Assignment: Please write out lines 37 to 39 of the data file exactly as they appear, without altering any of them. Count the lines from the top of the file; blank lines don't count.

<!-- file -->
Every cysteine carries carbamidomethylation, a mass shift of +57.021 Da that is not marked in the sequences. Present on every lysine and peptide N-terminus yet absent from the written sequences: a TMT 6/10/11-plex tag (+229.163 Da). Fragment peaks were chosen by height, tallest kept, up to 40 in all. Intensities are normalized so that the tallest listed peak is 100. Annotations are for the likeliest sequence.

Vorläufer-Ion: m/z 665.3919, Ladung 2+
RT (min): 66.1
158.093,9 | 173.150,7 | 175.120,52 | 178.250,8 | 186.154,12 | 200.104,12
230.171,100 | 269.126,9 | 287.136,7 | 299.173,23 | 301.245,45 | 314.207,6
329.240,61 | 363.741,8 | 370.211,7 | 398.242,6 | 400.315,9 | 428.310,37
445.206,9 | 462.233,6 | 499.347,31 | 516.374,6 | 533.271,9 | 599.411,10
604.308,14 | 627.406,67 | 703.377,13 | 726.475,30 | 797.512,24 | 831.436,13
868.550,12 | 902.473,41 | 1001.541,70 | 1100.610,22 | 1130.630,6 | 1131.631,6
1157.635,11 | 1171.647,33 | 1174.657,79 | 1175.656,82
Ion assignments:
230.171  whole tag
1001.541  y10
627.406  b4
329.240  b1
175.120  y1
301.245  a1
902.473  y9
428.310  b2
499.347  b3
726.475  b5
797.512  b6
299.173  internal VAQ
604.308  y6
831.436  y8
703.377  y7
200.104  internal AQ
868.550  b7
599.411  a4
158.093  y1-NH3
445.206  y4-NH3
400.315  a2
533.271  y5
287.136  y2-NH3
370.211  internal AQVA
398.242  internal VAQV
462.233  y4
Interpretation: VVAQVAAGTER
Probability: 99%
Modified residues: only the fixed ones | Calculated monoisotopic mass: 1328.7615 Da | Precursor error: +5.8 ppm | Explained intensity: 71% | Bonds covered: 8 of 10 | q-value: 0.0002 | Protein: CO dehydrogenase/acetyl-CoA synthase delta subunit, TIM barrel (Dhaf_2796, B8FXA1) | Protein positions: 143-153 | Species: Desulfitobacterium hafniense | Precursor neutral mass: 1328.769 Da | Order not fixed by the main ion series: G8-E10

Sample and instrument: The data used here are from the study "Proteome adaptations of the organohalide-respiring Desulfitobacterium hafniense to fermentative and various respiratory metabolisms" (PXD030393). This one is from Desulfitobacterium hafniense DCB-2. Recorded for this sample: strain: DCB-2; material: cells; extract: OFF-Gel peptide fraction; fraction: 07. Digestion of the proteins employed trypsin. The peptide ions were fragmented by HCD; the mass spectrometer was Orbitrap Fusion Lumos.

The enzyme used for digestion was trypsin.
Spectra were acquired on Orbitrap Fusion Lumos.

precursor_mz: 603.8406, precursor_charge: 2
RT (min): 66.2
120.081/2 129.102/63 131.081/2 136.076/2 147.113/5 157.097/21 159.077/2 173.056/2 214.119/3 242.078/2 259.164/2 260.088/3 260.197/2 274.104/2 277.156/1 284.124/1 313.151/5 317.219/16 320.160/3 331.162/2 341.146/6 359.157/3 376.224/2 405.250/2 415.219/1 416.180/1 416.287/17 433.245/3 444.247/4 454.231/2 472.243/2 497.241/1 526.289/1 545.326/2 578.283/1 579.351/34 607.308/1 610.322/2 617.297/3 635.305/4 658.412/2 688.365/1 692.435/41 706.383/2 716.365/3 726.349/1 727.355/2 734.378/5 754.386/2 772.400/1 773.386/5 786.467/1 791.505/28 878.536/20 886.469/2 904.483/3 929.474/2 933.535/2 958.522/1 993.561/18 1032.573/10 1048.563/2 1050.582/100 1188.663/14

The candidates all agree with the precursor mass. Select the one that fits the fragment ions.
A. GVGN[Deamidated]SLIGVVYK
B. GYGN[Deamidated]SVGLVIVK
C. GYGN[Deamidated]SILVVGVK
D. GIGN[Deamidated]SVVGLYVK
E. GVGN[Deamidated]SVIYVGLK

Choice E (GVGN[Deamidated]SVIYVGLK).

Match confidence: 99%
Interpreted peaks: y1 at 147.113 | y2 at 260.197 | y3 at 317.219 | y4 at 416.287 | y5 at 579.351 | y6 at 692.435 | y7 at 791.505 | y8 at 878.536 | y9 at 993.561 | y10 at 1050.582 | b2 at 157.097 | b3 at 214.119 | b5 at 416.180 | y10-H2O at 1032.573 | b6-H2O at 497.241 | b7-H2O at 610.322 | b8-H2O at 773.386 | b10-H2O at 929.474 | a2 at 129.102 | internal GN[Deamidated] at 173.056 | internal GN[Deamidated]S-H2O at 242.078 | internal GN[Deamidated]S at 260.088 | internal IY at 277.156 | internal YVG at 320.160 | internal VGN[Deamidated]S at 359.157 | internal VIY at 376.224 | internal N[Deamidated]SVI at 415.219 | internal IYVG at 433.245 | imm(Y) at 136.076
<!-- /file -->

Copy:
462.233  y4
Interpretation: VVAQVAAGTER
Probability: 99%